This Life and the Next: Impressions and Thoughts of Notable Men and Women from Plato to Ruskin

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G. Richards, 1902 - Death - 295 pages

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Page 27 - Like as the waves make towards the pebbled shore, So do our minutes hasten to their end, Each changing place with that which goes before, In sequent toil all forwards do contend.
Page 192 - I was ever a fighter, so — one fight more, The best and the last!
Page 98 - What though the radiance which was once so bright Be now for ever taken from my sight, Though nothing can bring back the hour Of splendour in the grass, of glory in the flower...
Page 176 - The wish, that of the living whole No life may fail beyond the grave, Derives it not from what we have The likest God within the soul ? Are God and Nature then at strife, That Nature lends such evil dreams ? So careful of the type she seems, So careless of the single life...
Page 23 - Even such is time, that takes in trust Our youth, our joys, our all we have, And pays us but with earth and dust ; Who, in the dark and silent grave, When we have wandered all our ways, Shuts up the story of our days ; But from this earth, this grave, this dust, My God shall raise me up, I trust ! ELIZABETHAN MISCELLANIES.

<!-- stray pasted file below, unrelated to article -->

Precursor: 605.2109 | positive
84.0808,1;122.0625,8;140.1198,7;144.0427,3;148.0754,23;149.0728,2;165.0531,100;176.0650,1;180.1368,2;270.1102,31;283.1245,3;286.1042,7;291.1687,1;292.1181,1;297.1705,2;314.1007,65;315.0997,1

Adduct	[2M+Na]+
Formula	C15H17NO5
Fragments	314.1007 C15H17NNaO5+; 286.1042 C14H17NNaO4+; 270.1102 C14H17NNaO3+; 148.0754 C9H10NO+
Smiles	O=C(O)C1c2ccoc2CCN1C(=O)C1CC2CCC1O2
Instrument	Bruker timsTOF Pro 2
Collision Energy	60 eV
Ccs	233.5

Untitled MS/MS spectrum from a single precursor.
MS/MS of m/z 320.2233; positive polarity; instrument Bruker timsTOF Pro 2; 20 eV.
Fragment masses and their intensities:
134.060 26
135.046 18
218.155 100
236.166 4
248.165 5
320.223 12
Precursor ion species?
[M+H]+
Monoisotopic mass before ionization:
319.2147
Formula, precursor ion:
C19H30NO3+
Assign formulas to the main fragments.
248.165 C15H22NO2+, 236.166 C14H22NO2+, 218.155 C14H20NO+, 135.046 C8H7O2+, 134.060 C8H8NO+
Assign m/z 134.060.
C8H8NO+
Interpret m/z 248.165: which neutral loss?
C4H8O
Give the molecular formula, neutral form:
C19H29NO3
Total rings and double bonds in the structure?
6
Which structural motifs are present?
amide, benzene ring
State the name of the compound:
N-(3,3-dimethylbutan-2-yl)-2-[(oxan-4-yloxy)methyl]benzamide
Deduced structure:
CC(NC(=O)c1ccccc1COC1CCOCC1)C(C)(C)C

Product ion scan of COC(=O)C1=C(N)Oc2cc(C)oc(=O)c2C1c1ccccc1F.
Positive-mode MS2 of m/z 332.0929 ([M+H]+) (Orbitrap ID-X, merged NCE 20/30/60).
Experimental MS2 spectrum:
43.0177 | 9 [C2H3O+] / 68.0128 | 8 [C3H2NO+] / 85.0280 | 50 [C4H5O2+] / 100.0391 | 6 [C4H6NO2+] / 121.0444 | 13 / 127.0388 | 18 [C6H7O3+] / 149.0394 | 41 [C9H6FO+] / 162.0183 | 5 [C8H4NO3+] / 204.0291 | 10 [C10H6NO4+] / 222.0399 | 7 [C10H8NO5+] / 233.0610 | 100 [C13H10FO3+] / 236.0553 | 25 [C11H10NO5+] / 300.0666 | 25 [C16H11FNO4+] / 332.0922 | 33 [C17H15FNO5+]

Page 29 - Be absolute for death ; either death or life Shall thereby be the sweeter. Reason thus with life : If I do lose thee, I do lose a thing That none but fools would keep. A breath thou art (Servile to all the skyey influences) That dost this habitation, where thou keep'st, Hourly afflict.
Page 33 - Death, be not proud though some have called thee Mighty and dreadful, for thou art not so, For those, whom thou think'st thou dost overthrow, Die not, poor Death, nor yet canst thou kill me. From rest and sleep, which but thy pictures be, Much pleasure, then from thee much more must flow, And soonest our best men with thee do go, Rest of their bones and soul's delivery.
Page 228 - O may I join the choir invisible Of those immortal dead who live again In minds made better by their presence : live In pulses stirred to generosity, In deeds of daring rectitude, in scorn For miserable aims that end with self, In thoughts sublime that pierce the night like stars, And with their mild persistence urge men's search To vaster issues.
Page 176 - Oh yet we trust that somehow good Will be the final goal of ill, To pangs of nature, sins of will, Defects of doubt, and taints of blood ; That nothing walks with aimless feet ; That not one life shall be destroyed, Or cast as rubbish to the void, When God hath made the pile complete...
Page 32 - It is not growing like a tree In bulk, doth make man better be; Or standing long an oak, three hundred year, To fall a log, at last, dry, bald, and sere: A lily of a day, Is fairer far, in May, Although it fall, and die that night; It was the plant, and flower of light. In small proportions, we just beauties see: And in short measures, life may perfect be.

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